So, it seems Edward Snowden and his considerable experience with the NSA are likely to venture into the anti-snooping software development. Surely, many people regard him as the person qualified enough who can pull off this kind of manoeuvre and limit the ability of government to intervene in our cyber lives. It remains to be seen what his next step will be but in a recent interview with the Intercept, he outlined five basic steps to protect yourself on the web from NSA and other federal agencies from collecting your information:
1. Signal, an easy-to-use mobile service that encrypts all your basic mobile communications so that it becomes difficult if not possible for other people than yourself to access that information. However, the other user also needs to have this app for it to function properly.
2. Enable two-step authentification on your accounts. This way, an eventual attacker will have to take hold of your device and your password to get into your email or social account.
3. A good password manager will ensure that your passwords are quite difficult to fail or guess with the help of brute force method. Never use one password for more than one accounts.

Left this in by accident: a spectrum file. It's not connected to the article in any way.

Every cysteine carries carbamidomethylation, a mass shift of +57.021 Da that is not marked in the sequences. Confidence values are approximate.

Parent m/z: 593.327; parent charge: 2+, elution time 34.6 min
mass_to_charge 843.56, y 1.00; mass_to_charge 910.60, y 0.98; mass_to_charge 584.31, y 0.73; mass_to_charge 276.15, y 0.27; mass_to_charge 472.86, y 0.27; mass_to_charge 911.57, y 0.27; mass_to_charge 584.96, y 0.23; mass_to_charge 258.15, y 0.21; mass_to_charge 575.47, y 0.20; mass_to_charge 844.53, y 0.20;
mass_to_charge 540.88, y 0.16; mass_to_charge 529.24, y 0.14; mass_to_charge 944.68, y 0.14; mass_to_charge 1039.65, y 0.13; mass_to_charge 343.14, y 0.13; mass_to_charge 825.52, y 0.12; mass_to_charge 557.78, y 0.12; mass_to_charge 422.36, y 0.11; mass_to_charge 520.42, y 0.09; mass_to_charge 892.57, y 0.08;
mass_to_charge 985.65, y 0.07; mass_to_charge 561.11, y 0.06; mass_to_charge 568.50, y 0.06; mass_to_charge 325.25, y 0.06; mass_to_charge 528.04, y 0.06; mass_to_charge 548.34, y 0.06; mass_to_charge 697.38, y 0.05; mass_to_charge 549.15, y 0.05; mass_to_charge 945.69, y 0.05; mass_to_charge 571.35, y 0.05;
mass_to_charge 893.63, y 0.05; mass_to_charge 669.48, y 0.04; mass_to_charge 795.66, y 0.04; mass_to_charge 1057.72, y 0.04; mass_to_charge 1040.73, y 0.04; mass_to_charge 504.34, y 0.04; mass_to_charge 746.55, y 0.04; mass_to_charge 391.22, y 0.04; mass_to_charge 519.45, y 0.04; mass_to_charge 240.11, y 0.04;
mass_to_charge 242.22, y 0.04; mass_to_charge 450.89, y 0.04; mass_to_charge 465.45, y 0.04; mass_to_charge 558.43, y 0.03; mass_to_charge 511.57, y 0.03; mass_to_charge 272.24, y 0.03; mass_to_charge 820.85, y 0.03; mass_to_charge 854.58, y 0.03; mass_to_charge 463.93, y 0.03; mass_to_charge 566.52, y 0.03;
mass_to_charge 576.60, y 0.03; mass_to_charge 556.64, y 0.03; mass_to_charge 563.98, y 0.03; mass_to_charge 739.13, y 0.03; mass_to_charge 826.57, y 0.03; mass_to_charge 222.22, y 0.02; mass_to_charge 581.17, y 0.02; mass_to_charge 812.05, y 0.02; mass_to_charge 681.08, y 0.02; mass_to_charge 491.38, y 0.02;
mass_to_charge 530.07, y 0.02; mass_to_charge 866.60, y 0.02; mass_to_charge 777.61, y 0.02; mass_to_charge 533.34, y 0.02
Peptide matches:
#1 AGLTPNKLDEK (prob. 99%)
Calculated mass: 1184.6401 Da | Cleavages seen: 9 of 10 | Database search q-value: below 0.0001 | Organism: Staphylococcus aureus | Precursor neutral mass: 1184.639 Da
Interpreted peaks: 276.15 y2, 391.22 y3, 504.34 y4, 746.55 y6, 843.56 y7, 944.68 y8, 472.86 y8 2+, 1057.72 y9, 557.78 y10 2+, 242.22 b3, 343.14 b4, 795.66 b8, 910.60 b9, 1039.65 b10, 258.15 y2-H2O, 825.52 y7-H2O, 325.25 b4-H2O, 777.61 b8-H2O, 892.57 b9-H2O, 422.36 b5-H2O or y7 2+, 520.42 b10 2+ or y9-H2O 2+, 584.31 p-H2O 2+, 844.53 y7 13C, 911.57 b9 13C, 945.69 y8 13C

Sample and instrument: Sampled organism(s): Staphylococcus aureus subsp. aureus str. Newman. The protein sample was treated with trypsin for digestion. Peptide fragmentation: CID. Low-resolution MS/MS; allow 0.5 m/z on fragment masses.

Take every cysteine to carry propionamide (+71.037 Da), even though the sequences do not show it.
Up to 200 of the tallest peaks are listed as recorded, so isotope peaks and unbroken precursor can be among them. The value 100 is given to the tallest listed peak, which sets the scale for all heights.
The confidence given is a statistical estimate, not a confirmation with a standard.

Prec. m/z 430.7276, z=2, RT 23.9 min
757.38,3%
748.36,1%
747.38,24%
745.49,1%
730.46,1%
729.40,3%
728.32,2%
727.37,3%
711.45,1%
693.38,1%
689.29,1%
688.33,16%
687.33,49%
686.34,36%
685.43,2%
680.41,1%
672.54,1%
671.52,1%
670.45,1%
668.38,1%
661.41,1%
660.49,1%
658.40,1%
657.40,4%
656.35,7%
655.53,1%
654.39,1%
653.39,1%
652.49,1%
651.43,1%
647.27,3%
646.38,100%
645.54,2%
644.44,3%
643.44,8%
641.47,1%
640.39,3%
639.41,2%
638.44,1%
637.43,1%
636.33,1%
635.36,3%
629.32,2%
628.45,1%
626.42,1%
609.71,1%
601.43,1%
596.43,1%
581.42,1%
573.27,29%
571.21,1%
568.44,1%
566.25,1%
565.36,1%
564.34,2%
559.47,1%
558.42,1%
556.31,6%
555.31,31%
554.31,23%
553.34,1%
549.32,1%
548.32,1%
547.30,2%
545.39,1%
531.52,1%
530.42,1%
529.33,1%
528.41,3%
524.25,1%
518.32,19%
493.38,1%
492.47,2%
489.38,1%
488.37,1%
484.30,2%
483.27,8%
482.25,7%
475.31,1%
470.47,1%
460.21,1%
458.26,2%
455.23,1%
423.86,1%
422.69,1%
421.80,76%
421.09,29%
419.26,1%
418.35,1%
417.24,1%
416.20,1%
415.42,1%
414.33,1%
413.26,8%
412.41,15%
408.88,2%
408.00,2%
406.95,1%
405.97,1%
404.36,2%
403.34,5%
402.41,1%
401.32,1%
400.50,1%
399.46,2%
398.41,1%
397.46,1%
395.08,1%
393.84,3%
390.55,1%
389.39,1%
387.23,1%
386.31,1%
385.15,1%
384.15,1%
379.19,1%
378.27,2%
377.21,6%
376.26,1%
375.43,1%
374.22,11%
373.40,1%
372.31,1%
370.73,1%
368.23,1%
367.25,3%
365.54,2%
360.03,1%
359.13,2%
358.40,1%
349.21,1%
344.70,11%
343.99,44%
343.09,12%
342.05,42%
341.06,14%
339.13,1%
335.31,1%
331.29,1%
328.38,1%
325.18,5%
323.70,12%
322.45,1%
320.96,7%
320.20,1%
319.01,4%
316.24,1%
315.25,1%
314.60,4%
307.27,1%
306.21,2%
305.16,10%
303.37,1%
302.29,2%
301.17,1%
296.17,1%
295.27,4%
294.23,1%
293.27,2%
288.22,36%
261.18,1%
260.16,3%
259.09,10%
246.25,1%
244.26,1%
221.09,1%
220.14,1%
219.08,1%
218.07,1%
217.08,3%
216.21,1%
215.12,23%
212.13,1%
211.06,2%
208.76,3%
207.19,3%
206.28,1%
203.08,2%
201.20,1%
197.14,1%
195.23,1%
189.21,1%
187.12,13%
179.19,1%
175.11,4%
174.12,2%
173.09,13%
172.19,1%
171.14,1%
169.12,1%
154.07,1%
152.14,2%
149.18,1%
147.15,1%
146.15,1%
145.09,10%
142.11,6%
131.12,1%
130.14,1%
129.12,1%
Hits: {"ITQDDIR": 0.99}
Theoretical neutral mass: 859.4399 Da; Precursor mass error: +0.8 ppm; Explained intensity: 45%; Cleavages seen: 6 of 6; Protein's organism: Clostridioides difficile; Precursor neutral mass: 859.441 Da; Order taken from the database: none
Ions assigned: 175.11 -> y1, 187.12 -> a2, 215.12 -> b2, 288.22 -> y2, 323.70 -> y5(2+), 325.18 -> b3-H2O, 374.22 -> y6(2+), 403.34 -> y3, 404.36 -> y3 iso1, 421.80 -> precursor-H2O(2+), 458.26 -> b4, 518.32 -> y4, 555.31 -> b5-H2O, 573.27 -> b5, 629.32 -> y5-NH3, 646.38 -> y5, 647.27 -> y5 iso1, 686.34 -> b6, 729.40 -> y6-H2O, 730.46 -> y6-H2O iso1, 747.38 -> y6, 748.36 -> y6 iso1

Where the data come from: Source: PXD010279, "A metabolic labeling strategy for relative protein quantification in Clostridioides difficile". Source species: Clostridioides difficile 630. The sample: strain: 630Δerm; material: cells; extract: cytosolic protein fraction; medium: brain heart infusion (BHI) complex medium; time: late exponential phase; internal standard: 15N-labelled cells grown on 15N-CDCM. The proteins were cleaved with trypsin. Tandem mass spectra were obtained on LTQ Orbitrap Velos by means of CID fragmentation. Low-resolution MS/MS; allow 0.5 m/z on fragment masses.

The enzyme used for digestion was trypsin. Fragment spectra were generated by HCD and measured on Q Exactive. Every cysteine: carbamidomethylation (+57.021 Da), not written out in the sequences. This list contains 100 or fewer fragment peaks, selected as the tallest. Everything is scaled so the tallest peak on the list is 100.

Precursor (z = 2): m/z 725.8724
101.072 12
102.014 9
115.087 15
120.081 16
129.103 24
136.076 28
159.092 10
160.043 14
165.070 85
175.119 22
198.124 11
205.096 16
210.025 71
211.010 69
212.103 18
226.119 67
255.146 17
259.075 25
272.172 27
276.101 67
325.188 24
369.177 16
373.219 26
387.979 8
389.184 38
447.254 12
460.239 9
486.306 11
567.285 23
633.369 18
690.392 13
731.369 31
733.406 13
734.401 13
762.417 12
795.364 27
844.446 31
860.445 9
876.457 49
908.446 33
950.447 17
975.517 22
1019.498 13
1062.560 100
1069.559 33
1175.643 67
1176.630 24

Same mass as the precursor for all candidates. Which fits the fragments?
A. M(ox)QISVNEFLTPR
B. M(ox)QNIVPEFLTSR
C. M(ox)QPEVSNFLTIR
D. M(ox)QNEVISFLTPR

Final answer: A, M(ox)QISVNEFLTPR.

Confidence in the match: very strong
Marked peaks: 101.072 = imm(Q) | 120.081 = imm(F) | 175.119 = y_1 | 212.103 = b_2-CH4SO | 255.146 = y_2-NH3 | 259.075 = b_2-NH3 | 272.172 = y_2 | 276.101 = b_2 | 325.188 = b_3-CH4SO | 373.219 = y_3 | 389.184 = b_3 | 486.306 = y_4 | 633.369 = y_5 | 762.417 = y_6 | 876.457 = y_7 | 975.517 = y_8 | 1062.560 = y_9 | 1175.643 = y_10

4. Install Tor. Tor is a free software project that will attempt to hide your location and defend your computer against meta traffic analysis done by the NSA and similar institutions. Plus, it has a free adblocker too!
5. Everybody should be running Adblocking software. Whether or not you decide on installing Tor services, an adblocker is always a good option even if you have to pay to get rid of the ads. This is because the adverts and companies who are running ads are simultaneously collecting information about the viewers and doing traffic analysis. While it may not be the kind done by the NSA, it is still privacy invasion, and you need to make it as difficult for them as possible.
I tried TOR its alright accept the forums I belong to have either gone dead slow or don’t come up at all.
All his points are not necessary for average users who have nothing to fear except things like identity theft or loss of their machine.
1. Signal is very inconvenient and highly restrictive. Maybe some spies or terrorists want to use it but average person doesn’t need it., an easy-to-use mobile service that encrypts all your basic mobile communications so that it becomes difficult if not possible for other people than yourself to access that information. However, the other user also needs to have this app for it to function properly.
2. If a device is encrypted it’s safe.
3. I don’t trust password managers because they can get hacked too! Yes, good idea to use different passwords on different devices.
4. Why use Tor unless a person is involved in some illegal activity.
My main concern about security is thieves or loss of my machine. Both Apple and Samsung provide strong encryption on phones. I’ve ported to a Mac for my main system and my disks are encrypted. That’s enough to serve my purposes…